Progressive Consent and Specimen Accrual Models to Address Sustainability: A Decade's Experience at an Oregon Biorepository

John A. Ost, Paul W. Newton, Duncan R. Neilson, Joseph A. Cioffi, P. Ashley Wackym, R. Serene Perkins

Research output: Contribution to journalArticlepeer-review

2 Scopus citations


Background: The Legacy Biorepository is a College of American Pathologists-accredited biorepository operating within a seven-hospital healthcare system, with a decade's experience in specimen accrual, storage, and distribution. While standardization of our practices through accreditation remains a priority, we along with others face challenges with regard to sustainability. Purposeful changes in our consent process, which we term "progressive consent," are expected to improve sustainability and operational flexibility while increasing our scientific impact. Methods: Until 2015, informed consent was performed primarily by biorepository staff at an estimated time of 1 hour per case. After a process improvement exercise, we successfully changed our informed consent process to a modified front-door model, with use of material and data for research as an opt-in or opt-out selection on the institutional patient informed consent form provided to surgery patients in the healthcare system. Successful implementation of this change required the engagement and participation of multiple stakeholders in healthcare system leadership, hospital administration, research, legal, regulatory, and patient care levels. Results: A modified front-door consent enabled us to collect an additional 38 specimens in the first two quarters of 2016, with a time commitment of 15.75 hours, a time savings per specimen increasing in Q2 over Q1. We estimate a potential savings of 43 hours in 2016. This progressive model allowed us to maintain our frozen sample collection while increasing the availability of paraffin-embedded tissue and bodily fluids. Augmenting our tissue collection added little expense per case (approximately half that of each frozen tissue aliquot) and increased the range of biospecimens collected. Conclusions: Biorepository financial sustainability is a critical issue. Thorough evaluation and modification of existing procedures and collection models, as well as cost recovery initiatives, can translate into savings. Sustainability, process improvement, and scientific impact broadly overlap and continue to require operational critique and implementation of strategic changes.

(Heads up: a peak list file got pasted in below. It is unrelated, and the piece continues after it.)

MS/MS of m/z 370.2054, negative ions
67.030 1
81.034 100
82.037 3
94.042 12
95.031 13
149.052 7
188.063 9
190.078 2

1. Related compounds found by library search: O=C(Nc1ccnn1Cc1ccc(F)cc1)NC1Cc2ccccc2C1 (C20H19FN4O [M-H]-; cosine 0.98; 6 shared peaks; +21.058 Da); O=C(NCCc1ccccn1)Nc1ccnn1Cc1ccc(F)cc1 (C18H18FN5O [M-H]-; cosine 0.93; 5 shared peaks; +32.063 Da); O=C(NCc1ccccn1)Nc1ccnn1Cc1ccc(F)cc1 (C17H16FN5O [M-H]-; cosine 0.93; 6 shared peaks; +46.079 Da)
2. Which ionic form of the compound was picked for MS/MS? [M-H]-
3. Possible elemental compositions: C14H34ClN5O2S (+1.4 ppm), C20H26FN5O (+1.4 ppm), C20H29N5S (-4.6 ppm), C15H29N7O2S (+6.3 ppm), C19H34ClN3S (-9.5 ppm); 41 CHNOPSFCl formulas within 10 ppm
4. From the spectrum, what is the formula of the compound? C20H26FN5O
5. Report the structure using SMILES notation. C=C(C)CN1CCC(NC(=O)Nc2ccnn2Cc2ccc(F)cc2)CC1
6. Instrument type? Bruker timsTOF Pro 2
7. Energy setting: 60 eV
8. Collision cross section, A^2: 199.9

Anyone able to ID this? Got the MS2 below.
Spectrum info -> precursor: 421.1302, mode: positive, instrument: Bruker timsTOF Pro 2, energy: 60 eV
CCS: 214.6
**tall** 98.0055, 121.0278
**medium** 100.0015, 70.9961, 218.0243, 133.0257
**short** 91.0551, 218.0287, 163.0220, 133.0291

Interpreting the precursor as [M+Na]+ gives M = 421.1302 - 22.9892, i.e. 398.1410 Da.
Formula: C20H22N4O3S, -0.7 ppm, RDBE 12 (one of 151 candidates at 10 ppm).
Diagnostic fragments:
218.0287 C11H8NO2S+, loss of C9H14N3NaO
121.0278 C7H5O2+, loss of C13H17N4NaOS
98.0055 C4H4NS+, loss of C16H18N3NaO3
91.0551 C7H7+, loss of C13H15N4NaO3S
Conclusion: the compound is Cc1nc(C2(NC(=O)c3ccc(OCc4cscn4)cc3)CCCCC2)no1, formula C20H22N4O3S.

Original languageEnglish (US)
Pages (from-to)3-8
Number of pages6
JournalBiopreservation and Biobanking
Issue number1
StatePublished - Feb 1 2017

All Science Journal Classification (ASJC) codes

  • Medicine (miscellaneous)
  • Biochemistry, Genetics and Molecular Biology(all)
  • Cell Biology


  • Biorepository
  • Consent
  • Front-door model
  • Process improvement
  • Specimen
  • Sustainability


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